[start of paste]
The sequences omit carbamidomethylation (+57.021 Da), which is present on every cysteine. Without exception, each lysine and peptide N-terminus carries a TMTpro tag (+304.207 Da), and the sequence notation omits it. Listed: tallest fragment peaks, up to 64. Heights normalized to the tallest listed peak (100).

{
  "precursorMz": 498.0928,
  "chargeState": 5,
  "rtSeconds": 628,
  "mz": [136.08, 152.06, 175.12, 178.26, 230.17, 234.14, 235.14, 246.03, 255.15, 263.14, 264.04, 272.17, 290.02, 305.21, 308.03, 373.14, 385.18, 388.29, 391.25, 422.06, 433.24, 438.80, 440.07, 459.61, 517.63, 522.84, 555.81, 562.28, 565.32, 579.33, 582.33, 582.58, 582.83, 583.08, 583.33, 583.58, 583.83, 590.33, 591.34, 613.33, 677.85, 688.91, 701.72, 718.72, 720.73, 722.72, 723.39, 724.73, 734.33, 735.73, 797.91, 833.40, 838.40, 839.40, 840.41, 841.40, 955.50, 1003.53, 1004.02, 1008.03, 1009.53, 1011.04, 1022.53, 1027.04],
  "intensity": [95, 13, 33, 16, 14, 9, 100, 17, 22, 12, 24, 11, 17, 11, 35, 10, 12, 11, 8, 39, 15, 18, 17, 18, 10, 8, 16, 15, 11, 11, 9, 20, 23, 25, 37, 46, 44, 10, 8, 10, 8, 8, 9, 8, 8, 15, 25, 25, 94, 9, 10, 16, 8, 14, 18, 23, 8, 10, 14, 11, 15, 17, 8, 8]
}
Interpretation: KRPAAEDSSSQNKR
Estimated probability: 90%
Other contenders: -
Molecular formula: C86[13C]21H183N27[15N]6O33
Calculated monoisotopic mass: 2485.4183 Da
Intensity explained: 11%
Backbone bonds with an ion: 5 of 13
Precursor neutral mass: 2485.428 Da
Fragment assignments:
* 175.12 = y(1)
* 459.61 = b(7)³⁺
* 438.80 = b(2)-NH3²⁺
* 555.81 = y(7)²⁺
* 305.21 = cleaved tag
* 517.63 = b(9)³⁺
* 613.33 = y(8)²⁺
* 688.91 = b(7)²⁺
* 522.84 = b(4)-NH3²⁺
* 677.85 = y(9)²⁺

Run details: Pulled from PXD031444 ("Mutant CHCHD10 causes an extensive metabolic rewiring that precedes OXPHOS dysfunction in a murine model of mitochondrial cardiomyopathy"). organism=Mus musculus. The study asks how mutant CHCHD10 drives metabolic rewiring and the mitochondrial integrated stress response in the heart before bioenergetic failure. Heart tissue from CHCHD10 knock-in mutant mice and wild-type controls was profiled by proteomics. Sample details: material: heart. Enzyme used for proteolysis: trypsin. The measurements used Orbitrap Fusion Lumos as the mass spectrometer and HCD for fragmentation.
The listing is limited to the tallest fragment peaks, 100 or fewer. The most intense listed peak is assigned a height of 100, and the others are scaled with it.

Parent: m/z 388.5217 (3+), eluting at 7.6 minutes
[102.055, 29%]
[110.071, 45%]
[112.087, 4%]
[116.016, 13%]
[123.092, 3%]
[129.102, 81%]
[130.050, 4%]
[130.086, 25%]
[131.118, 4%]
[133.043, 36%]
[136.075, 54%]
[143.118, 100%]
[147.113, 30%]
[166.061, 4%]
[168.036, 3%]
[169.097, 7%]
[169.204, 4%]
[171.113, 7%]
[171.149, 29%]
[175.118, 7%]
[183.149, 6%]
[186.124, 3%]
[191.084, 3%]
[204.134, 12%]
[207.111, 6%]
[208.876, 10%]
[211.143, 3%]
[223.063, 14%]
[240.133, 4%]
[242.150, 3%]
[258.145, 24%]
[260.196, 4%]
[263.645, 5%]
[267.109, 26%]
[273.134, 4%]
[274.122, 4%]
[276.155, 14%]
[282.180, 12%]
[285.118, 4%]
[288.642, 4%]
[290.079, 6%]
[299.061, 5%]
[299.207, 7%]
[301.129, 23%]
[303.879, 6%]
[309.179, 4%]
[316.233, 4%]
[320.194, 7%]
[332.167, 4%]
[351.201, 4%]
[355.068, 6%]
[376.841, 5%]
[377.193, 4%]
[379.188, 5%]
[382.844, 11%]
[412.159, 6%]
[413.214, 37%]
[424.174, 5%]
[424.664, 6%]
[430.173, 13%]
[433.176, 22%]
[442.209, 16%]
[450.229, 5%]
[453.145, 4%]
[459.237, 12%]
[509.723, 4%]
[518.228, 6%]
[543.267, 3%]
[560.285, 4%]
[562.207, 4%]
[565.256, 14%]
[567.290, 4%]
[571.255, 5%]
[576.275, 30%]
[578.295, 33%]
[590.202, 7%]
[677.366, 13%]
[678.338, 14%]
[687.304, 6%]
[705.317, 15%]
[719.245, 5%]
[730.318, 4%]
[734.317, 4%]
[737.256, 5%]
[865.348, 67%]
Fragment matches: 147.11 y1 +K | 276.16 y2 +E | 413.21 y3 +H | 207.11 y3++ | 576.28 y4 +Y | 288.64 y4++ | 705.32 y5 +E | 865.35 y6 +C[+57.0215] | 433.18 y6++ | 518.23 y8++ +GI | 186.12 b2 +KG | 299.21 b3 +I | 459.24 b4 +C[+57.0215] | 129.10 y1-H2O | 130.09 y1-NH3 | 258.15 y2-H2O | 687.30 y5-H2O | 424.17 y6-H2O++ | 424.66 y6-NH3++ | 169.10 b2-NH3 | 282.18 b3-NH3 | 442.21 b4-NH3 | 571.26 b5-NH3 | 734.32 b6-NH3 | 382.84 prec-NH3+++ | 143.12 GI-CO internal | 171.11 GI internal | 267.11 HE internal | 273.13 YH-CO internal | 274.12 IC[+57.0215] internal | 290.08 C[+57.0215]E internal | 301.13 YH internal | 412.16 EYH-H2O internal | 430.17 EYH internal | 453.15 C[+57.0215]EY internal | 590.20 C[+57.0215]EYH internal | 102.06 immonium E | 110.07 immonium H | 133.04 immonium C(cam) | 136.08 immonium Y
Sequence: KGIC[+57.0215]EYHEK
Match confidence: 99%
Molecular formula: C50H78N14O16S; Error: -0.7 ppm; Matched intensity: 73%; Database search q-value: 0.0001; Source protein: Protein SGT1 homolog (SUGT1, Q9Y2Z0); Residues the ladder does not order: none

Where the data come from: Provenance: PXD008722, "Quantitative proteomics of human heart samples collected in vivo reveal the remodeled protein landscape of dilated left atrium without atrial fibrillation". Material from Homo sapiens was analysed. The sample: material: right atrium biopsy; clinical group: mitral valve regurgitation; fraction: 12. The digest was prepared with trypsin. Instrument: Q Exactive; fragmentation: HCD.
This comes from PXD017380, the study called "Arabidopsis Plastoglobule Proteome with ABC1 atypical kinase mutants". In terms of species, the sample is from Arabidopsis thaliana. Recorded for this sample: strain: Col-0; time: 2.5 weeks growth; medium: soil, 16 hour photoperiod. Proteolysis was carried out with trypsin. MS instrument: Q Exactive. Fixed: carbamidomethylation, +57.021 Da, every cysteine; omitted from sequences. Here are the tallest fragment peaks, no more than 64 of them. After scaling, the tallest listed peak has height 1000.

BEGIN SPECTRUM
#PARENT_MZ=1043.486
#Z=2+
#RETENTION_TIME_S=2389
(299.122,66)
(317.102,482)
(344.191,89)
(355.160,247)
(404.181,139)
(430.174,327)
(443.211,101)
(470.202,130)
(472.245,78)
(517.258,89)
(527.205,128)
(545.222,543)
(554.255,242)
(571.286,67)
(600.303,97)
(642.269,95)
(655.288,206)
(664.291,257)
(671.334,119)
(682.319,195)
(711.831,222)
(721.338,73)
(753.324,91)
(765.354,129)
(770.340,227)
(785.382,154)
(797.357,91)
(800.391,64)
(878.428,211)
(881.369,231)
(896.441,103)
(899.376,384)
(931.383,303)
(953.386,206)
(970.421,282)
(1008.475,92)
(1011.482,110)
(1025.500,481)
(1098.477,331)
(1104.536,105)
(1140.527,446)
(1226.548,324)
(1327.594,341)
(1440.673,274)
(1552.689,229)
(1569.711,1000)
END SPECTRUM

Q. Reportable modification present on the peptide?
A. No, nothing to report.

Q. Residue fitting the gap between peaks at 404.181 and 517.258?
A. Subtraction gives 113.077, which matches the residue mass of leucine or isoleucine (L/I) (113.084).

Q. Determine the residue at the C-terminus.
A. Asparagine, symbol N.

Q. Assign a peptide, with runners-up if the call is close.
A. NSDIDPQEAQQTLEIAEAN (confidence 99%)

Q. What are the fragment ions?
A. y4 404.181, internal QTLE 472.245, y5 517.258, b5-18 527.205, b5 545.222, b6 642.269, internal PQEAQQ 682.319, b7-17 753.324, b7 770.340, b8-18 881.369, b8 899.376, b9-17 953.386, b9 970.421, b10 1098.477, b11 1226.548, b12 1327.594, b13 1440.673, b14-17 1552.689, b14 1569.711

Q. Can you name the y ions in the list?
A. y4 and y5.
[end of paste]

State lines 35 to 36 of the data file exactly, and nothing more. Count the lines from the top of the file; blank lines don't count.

[123.092, 3%]
[129.102, 81%]